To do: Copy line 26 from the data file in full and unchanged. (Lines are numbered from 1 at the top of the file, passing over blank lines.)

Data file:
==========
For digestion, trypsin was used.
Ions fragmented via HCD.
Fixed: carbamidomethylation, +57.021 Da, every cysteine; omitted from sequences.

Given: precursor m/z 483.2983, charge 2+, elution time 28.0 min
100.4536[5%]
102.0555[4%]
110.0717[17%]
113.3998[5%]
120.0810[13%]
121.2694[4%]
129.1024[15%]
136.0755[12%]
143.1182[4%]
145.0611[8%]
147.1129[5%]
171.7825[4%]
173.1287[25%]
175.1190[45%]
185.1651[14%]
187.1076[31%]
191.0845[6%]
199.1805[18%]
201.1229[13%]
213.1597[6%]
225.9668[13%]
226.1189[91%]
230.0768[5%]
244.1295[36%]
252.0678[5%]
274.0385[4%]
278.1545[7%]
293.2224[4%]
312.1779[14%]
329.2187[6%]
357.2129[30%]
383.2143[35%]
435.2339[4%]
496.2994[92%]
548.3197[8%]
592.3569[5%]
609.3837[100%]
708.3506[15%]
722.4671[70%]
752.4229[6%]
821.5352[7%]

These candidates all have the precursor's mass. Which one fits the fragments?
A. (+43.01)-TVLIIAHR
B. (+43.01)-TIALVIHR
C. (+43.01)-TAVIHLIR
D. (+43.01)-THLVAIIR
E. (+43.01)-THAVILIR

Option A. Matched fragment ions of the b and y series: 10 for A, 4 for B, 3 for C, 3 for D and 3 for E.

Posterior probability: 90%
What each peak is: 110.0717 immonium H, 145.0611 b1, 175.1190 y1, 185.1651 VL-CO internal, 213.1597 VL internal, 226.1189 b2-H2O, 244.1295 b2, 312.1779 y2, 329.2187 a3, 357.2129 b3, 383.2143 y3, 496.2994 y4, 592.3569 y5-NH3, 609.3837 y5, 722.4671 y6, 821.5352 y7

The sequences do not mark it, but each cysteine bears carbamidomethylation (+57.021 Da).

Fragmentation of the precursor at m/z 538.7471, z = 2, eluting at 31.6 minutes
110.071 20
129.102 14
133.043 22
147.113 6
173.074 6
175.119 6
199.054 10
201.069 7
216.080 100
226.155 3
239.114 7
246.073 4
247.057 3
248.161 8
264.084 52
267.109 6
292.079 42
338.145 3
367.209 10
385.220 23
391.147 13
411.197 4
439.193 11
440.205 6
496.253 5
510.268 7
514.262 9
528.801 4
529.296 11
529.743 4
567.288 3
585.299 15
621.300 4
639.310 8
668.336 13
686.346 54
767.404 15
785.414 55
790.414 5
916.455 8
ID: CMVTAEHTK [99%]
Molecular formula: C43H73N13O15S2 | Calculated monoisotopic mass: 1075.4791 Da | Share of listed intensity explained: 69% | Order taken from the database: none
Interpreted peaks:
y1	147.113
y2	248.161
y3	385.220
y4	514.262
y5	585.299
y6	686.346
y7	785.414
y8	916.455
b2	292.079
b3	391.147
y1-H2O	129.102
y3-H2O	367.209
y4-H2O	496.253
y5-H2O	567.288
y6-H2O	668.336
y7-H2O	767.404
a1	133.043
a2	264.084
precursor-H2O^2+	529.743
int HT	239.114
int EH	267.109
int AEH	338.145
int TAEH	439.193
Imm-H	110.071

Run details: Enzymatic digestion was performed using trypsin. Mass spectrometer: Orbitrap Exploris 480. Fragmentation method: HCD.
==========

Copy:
226.1189[91%]